Stroke resulting from large vessel occlusion is a devastating disease with a mortality rate of up to 80% [1, 2]. Endovascular thrombectomy (EVT) significantly improves outcomes with almost half of the patients achieving functional independence at 90 days [3]. Indeed, benefits of EVT using second-generation devices over medical therapy alone in five clinical trials of stroke caused by large vessel occlusion were remarkable, and the procedure has been quickly implemented in clinical practice [4]. However, there are peri- and post-interventional complications that need to be considered. Recent EVT trials have reported an occurrence rate of any intracerebral hemorrhage (ICH) of up to 46% [5, 6]. Symptomatic ICH (sICH), however, occurs less frequently, as seen at 4.4% in the meta-analysis of the HERMES collaboration [7]. There is emerging evidence to indicate that reperfusion injury and ICH are facilitated by post-stroke immune responses, and its impact on the neurovascular interface. Inflammatory mediators involved in this response include cytokines, chemokines, adhesion molecules, and several immune molecule effectors such as matrix metalloproteinases-9, inducible nitric oxide synthase, nitric oxide, and reactive oxygen species [8, 9]. Of note, neutrophil to lymphocyte ratio (NLR) is seen as a systemic marker of subclinical inflammation, and an increased ratio is of prognostic value in several disorders [10]. Importantly, in-hospital mortality and poor outcome at 90 days in ischemic stroke is associated with a higher NLR on admission [11,12,13]. A NLR above 5.9 also predicted death and 90 day outcome after endovascular therapy for large vessel ischemic stroke [14]. Moreover, patients with NLR ≥ 4.8 before thrombolysis had a 3.71-fold increased risk for sICH [15]. Here, we hypothesized that NLR predicts non-procedural ICH in patients who undergo EVT for acute stroke caused by large artery occlusion in the anterior circulation.

Subjects and methods

We performed a retrospective review of all consecutive stroke patients admitted to Christian Doppler Medical Center (Salzburg, Austria) from 2012 to 2016. The study protocol was in accordance with the guidance of our hospital’s committee for the protection of human subjects (protocol UN 2553). According to Austrian regulations, an informed consent is not required for routinely collected clinical and radiological data as used in this study. A written approval for the retrospective study of patients with acute ischemic stroke was obtained from the local ethics committee (415-EP/73/750-2017).

The inclusion criteria were as follows: ≥ 18 years of age, ICA and/or MCA occlusion confirmed by CT-angiography (CTA) or MR-angiography within 6 h from symptom onset, and EVT was performed with contemporary thrombectomy techniques. Imaging and EVT were conducted according to an in-house protocol regularly updated with published high-quality evidence, as reported previously [11]. A follow-up CT was performed routinely within 24 h from EVT, and thereafter on an individual basis in the case of any clinical deterioration to determine presence of sICH. The hyperdense area of the affected vessel was correlated with CTA to establish the proximal portion of the occlusive hyperdense thrombus, when visible. Manual delineation was used to measure the length (in mm) and area (in mm3) of hyperdensity in the occluded vessel [16]. The infarct area was manually delineated on each CT slice (4 mm width), which yielded the area in cm2. The final infarct volume (FIV) in cm3 was calculated from the measured area and the corresponding slice thickness. Details of scanners, imaging protocols, and methodology for determining the area of hyperdense middle cerebral artery thrombus were reported previously [16]. Leptomeningeal collaterals were assessed on pre-procedural CT angiography and divided into three categories: 0—absence of collaterals in symptomatic hemisphere, 1—less visibility of collaterals in symptomatic hemisphere, 2—collaterals equal to non-symptomatic hemisphere [17].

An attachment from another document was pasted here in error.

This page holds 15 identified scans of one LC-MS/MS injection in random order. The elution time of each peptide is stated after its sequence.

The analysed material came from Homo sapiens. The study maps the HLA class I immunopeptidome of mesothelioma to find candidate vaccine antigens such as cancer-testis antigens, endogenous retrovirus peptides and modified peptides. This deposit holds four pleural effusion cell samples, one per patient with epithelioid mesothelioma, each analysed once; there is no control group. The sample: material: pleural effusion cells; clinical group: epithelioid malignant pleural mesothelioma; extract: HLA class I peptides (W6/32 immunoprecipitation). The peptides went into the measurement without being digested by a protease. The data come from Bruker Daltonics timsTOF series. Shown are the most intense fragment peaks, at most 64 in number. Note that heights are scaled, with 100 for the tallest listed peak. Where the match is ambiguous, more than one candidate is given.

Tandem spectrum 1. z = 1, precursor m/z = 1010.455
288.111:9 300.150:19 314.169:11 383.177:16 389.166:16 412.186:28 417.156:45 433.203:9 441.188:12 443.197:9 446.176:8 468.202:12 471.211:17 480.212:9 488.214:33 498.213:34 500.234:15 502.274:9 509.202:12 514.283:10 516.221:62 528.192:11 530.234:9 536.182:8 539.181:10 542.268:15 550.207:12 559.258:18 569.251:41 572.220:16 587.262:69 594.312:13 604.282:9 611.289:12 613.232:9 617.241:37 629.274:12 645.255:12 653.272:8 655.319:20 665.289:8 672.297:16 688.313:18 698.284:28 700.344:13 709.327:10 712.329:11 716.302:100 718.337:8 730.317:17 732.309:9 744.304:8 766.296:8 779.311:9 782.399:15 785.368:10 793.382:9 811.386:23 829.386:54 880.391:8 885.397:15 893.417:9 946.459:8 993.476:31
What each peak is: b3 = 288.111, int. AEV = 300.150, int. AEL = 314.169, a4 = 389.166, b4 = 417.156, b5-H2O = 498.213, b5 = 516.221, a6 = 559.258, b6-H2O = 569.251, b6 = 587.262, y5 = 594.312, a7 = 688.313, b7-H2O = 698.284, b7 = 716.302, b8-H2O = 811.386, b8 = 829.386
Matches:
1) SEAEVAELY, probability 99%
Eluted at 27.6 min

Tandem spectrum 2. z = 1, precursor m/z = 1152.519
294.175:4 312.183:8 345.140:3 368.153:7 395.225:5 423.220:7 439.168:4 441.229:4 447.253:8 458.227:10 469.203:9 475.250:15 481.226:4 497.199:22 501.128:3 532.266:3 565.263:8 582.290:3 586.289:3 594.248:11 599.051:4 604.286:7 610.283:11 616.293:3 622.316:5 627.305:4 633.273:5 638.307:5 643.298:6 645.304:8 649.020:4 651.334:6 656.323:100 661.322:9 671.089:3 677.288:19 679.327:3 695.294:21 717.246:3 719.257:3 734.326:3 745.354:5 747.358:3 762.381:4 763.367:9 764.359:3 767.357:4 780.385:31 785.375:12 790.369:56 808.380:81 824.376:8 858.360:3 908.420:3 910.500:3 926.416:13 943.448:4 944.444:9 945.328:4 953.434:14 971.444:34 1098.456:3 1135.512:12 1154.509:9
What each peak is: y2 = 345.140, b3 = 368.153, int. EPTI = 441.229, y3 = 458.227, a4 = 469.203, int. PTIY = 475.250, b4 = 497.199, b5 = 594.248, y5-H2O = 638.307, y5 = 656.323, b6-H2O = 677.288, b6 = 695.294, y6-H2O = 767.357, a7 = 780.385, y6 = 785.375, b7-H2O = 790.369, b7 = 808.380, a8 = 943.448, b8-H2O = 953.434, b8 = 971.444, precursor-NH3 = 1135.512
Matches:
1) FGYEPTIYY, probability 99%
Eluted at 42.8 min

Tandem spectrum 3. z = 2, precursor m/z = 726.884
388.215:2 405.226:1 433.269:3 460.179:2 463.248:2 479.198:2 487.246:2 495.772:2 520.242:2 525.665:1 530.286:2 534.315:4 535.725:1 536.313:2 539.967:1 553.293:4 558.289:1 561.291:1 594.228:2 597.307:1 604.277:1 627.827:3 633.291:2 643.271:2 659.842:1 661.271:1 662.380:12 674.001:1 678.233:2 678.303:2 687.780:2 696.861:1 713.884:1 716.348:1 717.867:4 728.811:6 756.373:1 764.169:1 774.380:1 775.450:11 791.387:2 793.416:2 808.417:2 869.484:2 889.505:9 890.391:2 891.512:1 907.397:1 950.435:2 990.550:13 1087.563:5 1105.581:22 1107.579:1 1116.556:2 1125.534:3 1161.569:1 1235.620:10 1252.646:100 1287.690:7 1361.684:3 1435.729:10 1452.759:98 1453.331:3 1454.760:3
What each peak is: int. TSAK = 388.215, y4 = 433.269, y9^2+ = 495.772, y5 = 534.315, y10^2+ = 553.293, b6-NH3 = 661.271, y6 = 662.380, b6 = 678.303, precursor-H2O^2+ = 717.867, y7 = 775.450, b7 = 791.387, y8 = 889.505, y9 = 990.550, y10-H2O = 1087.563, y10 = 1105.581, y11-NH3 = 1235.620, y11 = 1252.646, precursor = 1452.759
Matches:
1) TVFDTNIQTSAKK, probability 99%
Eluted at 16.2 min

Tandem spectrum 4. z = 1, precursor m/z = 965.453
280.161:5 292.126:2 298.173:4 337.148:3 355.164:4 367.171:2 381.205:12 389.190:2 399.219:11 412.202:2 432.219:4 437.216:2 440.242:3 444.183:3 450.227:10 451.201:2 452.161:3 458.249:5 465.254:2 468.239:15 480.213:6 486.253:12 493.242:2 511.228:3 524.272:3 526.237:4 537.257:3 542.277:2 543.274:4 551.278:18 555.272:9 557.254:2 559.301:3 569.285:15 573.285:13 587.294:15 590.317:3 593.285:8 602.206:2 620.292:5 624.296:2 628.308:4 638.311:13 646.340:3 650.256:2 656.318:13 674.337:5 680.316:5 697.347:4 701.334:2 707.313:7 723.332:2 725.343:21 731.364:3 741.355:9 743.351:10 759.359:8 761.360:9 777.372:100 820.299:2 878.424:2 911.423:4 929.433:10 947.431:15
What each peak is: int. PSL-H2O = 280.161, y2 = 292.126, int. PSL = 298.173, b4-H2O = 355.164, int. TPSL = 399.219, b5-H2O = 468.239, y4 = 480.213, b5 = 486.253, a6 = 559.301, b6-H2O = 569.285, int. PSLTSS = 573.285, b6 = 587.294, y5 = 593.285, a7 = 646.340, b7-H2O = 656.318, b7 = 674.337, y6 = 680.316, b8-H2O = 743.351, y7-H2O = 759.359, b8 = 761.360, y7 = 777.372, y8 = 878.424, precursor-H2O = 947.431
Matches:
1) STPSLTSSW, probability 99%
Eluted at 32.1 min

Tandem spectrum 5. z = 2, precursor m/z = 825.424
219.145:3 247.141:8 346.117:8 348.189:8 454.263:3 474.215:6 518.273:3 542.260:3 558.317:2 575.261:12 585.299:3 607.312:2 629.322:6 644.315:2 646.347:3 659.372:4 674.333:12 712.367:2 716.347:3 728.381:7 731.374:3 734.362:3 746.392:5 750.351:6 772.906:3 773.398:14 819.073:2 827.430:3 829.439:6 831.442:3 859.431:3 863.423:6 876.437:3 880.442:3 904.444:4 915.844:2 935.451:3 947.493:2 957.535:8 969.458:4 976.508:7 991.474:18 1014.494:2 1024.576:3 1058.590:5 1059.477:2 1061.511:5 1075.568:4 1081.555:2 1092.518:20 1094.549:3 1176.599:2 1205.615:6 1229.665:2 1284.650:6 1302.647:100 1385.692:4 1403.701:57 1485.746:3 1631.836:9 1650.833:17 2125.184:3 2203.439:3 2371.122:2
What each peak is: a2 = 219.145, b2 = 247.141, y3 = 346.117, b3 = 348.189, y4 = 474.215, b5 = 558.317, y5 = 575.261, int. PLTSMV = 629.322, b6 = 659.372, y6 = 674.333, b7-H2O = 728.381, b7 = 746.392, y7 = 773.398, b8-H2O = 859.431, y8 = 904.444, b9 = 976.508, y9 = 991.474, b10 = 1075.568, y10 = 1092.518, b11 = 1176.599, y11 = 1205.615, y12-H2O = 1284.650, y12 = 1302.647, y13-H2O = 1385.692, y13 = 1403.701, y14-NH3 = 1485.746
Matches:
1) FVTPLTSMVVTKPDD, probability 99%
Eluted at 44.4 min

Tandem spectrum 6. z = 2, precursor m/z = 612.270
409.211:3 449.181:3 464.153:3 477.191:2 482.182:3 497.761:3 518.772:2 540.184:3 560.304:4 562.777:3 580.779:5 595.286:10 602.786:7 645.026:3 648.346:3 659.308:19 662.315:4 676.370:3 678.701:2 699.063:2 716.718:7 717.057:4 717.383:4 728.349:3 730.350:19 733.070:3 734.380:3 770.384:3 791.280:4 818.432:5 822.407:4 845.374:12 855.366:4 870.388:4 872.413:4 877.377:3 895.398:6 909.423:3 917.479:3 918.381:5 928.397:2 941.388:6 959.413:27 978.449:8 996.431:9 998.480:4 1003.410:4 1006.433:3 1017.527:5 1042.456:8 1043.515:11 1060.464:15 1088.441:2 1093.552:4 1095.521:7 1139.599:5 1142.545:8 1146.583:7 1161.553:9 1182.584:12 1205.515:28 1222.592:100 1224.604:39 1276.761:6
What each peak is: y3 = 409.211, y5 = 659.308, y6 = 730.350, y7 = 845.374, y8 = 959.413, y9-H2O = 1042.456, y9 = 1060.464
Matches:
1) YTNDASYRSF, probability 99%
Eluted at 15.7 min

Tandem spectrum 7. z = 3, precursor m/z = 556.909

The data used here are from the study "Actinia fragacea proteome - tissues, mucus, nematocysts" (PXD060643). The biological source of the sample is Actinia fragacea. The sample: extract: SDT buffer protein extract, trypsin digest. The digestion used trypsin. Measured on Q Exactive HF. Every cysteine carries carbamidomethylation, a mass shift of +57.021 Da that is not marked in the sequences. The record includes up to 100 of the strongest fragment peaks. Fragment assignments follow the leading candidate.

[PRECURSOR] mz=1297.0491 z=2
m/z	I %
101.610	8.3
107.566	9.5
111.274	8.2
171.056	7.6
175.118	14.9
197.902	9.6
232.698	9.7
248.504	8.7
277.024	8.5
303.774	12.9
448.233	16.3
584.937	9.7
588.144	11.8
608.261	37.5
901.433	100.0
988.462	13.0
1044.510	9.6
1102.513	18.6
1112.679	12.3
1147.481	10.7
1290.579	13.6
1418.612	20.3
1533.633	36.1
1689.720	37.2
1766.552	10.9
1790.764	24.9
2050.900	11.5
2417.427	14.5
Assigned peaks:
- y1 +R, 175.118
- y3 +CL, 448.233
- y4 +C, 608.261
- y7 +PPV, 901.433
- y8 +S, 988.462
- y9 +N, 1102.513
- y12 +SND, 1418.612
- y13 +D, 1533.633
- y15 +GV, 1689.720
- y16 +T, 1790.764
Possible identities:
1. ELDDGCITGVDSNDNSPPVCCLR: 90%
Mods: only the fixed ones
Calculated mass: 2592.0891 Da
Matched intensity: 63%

A detailed timeline of intravenous thrombolysis (IVT) and endovascular treatment (EVT) was collected alongside the outcome of the recanalization attempt using the Thrombolysis In Cerebral Infarction (TICI) score [18]. Patients were divided into groups of unsuccessful or successful recanalization on the basis of TICI scores of 0, 1, and 2a; or 2b and 3, respectively.

We defined intracranial hemorrhage as per the Heidelberg Bleeding Classification [19]. We did not include patients with procedural ICH in our analysis, i.e., ICH clearly associated with the procedure itself, such as secondary to vessel perforation, arterial dissection, or subarachnoid hemorrhage.

Stroke etiology was established as per the Trial of Org 10172 in Acute Stroke (TOAST) criteria, following extensive workup [20].

Peripheral-venous blood was drawn routinely at the emergency room for assessment of complete blood count (CBC) and included leukocyte, neutrophil, and lymphocyte counts. As part of a standard of care procedure, additional lab tests were performed on the following day in fasting state to evaluate vascular risk factors. The neutrophil count divided by the lymphocyte count yielded the neutrophil to lymphocyte ratio (NLR). Additional variables included demographics, the National Institutes of Health Stroke Scale (NIHSS) score on admission and at discharge, and the modified Rankin Scale (mRS) at 3 months.

Statistical analysis

Depending on the normality of distribution as assessed by the Kolmogorov-Smirnov test, continuous variables were compared using the t test for independent samples, or the Mann-Whitney U test. Categorical variables were compared using Fisher’s exact test or the Chi-square test. Binary logistic regression was performed to report odds ratios. All tests used a p value of 0.05 as a threshold for significance. The optimal cut-off value for the continuous NLR was calculated by applying a receiver operating curve analysis to test all possible cutoffs that would discriminate between ICH and no ICH. All statistical analyses were performed using STATA software 13.0 (StataCorp LLC, TX, USA).